(A). A réchauffé or cooked food done over again. In the professional slang of English cooks a resurrection dish is still called a dover (do over again).
When Dover and Calais meet—i.e. never.
A jack of Dover. A “jack” is a small drinking vessel made of waxed leather, and a “jack of Dover” is a bottle of wine made up of fragments of opened bottles. It is customary to pour the refuse into a bottle, cork it up, and sell it as a fresh bottle. This is called dovering, a corruption of do-over, because the cork is done over with wax or resin.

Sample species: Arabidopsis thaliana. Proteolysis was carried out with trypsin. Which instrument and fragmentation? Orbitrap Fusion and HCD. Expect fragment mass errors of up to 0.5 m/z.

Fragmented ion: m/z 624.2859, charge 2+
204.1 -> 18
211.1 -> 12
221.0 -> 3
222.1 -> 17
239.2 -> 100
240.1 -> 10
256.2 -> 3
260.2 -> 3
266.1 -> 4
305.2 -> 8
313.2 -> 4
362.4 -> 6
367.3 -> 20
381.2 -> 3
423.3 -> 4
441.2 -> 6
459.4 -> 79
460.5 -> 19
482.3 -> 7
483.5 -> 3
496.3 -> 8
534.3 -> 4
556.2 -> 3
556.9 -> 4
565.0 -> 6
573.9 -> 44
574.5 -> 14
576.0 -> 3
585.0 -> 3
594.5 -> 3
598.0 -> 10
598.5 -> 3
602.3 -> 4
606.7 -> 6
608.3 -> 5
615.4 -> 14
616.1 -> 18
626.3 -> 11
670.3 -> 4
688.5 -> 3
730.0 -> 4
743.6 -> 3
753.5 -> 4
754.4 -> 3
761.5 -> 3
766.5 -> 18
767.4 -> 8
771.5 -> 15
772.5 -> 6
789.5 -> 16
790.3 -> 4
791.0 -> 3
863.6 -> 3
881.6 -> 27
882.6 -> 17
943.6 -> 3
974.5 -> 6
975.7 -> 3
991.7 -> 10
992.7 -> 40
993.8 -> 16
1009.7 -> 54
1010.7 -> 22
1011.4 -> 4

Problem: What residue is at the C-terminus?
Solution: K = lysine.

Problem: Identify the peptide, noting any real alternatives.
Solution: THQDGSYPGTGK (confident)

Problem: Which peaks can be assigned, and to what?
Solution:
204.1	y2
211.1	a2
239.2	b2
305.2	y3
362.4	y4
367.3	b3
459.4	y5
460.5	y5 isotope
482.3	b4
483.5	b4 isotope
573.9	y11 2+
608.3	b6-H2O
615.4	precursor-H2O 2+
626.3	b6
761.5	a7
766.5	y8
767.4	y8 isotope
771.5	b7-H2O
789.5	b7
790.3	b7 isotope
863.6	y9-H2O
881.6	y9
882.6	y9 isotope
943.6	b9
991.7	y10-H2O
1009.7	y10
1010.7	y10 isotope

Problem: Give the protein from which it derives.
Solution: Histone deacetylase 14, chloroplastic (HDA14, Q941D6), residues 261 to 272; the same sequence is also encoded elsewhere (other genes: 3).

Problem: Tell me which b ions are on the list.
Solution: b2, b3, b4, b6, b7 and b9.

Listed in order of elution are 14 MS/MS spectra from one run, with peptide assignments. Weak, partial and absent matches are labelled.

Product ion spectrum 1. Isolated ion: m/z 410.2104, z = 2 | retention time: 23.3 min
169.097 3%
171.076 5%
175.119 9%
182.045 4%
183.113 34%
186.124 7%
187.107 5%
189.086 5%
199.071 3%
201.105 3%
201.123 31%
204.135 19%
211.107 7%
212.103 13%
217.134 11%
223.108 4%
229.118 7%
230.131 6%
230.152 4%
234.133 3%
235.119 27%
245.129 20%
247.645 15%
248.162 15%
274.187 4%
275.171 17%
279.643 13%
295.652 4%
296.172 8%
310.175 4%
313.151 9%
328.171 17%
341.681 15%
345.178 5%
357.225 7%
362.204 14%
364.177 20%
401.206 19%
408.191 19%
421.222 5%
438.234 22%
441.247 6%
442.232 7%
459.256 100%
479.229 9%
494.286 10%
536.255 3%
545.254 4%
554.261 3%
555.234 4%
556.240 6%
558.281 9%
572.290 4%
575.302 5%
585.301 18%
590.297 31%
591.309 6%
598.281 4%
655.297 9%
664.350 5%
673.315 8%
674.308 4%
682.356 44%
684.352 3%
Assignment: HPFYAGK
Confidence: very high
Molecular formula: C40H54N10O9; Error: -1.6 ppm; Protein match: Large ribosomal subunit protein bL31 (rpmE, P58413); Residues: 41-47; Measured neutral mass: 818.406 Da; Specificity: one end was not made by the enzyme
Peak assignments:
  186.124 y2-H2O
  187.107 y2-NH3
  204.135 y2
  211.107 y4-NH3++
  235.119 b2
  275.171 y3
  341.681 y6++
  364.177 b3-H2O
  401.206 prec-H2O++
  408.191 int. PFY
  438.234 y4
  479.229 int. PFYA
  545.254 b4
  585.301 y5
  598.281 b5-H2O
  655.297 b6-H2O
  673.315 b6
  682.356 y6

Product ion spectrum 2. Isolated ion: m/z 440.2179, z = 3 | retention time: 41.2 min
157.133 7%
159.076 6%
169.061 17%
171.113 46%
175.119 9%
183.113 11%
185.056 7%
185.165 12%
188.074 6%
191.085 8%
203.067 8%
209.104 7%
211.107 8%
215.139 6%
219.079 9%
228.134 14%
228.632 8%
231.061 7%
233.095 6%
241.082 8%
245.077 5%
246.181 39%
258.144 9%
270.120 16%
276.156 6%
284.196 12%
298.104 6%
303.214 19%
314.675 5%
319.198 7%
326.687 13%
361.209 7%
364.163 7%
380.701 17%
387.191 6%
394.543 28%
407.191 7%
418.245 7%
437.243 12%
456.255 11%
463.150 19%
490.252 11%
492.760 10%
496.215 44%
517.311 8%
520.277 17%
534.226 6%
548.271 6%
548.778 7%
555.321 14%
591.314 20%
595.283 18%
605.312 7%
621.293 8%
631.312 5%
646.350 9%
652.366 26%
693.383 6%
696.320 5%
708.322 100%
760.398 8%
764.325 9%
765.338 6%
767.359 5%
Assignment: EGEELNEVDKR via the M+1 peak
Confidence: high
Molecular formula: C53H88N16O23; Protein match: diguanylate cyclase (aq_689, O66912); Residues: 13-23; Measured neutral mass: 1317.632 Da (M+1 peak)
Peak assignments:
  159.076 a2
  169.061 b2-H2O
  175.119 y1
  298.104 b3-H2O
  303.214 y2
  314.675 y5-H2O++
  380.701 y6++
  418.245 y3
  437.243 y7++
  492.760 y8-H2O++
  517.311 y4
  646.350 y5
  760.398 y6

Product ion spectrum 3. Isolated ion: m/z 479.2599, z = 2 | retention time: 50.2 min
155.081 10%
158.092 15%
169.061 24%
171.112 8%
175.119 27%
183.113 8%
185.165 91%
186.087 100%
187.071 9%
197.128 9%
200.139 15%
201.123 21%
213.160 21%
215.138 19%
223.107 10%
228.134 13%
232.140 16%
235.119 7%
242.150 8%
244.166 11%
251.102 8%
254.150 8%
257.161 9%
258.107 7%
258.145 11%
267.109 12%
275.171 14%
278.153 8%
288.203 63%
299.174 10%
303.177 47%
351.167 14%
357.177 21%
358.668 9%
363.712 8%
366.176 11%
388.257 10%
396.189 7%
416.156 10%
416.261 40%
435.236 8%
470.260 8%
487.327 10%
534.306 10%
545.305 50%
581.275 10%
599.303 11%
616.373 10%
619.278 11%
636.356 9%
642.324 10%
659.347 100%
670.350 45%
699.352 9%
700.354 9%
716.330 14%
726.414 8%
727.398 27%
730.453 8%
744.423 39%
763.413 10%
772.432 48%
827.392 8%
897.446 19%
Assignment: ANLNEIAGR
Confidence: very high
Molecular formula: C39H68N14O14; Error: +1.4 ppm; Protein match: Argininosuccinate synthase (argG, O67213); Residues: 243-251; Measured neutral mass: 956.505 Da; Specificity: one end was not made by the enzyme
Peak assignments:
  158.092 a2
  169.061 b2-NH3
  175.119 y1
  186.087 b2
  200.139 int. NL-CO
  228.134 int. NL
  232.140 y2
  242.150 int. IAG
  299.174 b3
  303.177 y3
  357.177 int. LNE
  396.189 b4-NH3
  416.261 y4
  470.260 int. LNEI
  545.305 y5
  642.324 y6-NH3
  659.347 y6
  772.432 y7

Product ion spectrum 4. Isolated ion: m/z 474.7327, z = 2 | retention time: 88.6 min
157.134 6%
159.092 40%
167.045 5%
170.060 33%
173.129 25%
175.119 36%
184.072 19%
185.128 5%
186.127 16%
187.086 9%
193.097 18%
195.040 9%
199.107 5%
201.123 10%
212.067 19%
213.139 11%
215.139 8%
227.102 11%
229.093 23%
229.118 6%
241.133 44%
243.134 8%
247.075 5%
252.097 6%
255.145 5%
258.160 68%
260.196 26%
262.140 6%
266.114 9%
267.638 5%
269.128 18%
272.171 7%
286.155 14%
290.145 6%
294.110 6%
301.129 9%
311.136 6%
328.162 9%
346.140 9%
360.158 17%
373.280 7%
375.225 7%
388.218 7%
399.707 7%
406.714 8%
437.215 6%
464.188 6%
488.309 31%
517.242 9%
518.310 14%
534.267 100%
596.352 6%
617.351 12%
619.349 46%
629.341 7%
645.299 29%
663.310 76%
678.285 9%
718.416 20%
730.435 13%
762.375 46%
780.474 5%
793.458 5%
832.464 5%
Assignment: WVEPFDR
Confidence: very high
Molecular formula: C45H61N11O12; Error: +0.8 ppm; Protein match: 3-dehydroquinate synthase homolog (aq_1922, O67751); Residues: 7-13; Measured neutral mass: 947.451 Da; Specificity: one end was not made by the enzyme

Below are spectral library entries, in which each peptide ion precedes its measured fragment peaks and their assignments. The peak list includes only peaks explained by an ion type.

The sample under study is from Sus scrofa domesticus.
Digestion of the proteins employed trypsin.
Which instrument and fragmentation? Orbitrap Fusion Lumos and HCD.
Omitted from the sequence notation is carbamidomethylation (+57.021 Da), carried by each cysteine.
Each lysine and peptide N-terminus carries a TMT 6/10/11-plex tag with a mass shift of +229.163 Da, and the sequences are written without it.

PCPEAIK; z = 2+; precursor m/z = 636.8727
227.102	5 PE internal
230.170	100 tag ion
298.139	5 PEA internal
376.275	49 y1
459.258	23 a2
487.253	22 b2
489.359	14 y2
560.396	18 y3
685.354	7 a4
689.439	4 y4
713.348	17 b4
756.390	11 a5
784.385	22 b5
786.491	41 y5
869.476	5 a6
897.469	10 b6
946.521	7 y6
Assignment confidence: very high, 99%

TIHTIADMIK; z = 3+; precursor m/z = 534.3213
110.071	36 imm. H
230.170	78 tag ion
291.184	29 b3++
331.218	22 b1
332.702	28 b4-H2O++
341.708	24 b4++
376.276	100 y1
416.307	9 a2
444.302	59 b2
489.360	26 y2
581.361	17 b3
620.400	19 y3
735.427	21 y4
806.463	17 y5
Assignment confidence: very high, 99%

“Many a jack of Dover hast thou sold.”
Chaucer: Coke's Prologue.
Source: Dictionary of Phrase and Fable, E. Cobham Brewer, 1894